In my second semester, I took an animal biology class that spent a good deal of time focusing on how evolution works according to population genetics. Prior to this, I had never really understood the basics of evolutionary mechanisms, and I admit that I was a bit alarmed at how plausible it seemed. Could evolution really have occurred? If it did, what would that mean for my faith? This became a crucial issue for me, and I began to read ravenously and watch anything and everything I could get my hands on that discussed evolution. Yet, despite my little obsession with the topic, if someone had asked me what I thought about evolution at that time, I would have answered with a resounding, “I have no clue.”

My Second Year: The Evidence Builds

I read a ton during the summer following my freshman year. By the time my sophomore year began, I had realized that there was an awful lot of strong evidence for biological evolution. During my second year of college, the strength of this evidence continued to grow. In my comparative anatomy course, the homology of structures across disparate animals, as revealed by their development, provided compelling evidence for common ancestry. I also took two geology courses, in which I learned about radiometric dating, stratigraphy, and how to interpret the rock record, and I became thoroughly convinced that the earth had to be billions of years old rather than thousands.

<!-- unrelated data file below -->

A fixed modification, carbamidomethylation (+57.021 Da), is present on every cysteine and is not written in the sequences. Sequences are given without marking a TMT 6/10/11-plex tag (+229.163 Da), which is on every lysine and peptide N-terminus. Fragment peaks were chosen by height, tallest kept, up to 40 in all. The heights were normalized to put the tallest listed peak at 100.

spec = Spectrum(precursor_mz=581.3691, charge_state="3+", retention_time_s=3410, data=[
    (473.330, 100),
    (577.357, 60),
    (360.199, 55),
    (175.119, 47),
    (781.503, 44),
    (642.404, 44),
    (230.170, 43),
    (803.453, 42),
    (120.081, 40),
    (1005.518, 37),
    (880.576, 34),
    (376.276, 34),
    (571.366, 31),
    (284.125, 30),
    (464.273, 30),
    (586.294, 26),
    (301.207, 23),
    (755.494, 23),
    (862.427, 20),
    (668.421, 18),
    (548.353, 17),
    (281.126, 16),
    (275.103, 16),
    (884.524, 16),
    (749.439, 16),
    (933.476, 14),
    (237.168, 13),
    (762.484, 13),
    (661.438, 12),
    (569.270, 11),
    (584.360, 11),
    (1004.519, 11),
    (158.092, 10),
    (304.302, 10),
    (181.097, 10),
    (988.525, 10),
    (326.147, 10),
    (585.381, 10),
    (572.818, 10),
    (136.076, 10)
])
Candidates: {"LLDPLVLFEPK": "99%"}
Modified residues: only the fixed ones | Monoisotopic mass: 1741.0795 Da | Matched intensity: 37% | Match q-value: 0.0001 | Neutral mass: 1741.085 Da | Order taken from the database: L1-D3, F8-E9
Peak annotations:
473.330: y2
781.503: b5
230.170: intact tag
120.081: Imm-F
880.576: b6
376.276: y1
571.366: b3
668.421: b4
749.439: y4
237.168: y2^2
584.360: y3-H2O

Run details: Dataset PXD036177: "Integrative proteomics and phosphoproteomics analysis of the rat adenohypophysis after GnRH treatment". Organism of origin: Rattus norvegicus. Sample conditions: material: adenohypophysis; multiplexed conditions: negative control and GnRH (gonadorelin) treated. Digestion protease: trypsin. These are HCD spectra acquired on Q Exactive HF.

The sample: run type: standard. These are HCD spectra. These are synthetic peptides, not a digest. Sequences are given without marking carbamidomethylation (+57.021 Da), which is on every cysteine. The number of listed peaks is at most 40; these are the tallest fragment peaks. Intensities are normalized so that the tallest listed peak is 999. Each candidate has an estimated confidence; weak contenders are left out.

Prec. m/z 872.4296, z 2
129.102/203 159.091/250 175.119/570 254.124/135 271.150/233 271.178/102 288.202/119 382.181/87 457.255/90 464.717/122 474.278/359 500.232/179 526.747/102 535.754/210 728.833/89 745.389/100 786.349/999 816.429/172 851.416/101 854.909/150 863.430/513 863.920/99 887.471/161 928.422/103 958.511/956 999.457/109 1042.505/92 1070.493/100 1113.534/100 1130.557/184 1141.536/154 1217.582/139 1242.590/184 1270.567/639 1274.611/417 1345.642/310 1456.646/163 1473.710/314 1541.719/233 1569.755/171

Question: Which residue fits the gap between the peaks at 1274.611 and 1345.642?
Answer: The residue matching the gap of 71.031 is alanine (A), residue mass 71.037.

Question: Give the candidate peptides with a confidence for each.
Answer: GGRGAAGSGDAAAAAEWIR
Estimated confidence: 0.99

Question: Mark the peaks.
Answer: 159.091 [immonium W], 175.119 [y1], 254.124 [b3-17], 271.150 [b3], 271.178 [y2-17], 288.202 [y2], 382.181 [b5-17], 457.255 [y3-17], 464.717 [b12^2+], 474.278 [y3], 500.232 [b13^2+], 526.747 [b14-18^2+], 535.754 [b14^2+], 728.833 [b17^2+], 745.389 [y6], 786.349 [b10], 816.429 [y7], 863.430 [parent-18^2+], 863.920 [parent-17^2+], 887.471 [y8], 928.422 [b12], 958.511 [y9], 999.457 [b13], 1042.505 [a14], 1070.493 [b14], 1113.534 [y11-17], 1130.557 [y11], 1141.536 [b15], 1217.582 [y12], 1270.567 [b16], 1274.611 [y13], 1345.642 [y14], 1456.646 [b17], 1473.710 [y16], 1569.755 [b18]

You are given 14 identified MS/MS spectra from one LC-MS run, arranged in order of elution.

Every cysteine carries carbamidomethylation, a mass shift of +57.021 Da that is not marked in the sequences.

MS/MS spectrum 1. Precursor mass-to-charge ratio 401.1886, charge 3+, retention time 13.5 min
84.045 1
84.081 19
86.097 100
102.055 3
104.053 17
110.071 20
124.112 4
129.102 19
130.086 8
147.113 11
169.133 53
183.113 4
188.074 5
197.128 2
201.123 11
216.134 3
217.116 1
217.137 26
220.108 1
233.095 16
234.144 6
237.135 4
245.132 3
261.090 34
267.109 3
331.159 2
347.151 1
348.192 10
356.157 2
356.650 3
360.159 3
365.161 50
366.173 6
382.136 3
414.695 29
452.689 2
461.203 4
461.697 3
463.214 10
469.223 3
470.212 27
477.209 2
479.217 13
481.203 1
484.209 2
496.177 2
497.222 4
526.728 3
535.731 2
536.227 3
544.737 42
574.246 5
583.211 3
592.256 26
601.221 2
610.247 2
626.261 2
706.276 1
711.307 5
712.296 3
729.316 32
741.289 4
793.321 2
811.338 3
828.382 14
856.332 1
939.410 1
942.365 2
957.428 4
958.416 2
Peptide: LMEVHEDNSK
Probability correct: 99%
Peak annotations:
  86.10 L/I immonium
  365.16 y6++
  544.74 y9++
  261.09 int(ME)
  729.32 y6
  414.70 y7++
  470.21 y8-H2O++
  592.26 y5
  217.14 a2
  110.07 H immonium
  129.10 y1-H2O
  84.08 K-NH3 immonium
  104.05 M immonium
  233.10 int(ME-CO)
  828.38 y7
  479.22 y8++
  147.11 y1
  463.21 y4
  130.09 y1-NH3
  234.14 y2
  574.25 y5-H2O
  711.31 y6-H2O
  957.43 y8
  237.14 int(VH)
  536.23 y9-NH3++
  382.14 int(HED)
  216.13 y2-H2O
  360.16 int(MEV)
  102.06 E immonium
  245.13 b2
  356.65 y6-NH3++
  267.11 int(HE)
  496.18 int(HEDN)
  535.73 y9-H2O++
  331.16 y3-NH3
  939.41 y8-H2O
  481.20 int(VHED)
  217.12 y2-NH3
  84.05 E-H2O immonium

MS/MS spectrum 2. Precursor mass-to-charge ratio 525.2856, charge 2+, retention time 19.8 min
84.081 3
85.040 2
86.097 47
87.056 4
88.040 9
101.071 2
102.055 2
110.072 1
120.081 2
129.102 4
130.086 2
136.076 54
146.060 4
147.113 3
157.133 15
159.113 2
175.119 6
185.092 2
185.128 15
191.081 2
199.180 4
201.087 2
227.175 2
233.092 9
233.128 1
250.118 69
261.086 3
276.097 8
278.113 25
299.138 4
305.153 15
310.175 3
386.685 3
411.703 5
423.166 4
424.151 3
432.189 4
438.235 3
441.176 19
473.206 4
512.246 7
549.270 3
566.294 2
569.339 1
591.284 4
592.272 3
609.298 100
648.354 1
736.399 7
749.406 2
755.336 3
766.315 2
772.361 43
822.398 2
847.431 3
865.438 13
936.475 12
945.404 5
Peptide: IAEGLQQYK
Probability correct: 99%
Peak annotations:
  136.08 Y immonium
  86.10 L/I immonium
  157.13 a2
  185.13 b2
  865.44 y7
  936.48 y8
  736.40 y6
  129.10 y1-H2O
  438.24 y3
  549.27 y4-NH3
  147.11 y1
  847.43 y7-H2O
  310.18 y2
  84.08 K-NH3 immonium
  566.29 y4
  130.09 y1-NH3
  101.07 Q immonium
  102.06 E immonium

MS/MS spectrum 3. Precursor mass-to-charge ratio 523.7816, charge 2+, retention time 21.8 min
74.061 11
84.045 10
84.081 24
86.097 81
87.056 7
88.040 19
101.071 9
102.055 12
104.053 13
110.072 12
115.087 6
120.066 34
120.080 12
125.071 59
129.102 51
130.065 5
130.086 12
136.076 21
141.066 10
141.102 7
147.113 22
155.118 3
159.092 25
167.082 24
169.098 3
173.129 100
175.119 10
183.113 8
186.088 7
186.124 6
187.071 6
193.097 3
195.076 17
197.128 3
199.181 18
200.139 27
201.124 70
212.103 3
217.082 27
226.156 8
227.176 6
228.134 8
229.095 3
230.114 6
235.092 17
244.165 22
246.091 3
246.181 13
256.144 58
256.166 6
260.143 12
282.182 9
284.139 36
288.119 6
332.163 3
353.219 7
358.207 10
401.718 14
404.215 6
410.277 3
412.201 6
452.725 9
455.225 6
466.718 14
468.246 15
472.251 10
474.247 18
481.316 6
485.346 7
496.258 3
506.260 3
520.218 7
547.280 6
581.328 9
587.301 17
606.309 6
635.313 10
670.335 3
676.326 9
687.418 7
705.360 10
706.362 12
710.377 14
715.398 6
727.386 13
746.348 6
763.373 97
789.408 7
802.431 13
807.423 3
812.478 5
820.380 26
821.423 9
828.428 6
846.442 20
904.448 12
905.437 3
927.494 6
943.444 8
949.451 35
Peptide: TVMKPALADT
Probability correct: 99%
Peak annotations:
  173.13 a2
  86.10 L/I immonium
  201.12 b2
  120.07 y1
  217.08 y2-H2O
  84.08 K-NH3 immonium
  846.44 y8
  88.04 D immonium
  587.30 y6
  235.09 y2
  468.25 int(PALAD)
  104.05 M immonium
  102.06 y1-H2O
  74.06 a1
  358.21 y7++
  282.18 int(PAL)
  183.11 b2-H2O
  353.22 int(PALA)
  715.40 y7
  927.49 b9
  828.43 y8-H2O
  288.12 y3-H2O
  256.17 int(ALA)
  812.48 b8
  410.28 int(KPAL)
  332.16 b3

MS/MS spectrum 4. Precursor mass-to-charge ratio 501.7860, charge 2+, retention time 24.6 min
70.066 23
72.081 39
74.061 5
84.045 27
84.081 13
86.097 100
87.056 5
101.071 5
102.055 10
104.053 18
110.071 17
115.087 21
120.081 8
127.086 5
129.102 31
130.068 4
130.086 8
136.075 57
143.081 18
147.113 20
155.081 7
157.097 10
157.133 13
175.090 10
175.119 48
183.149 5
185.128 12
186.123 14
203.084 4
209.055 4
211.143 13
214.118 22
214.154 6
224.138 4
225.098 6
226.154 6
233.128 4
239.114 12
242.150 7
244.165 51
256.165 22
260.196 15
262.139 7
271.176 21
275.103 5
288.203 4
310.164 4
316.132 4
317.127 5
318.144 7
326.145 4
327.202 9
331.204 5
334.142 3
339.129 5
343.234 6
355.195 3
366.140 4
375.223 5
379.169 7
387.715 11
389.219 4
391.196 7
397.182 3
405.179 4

In a January term evolutionary biology class, we surveyed the fossil record, and I was completely overwhelmed by the anatomies of transitional fossils, of which I had virtually no prior knowledge. These fossils exhibited the mosaics of anatomical characteristics that one would expect to see in an intermediate form, and they came from fossil beds during the time periods between their proposed ancestors and descendents. In my mind, the evidence for the evolution of life on an ancient earth continued to grow (and this was before I even knew about the abundant genetic evidence). I became convinced that evolution was anything but false; in fact, given the weight of the evidence, it seemed to be the only coherent explanation of the past and present biological world.

Evolution and My Faith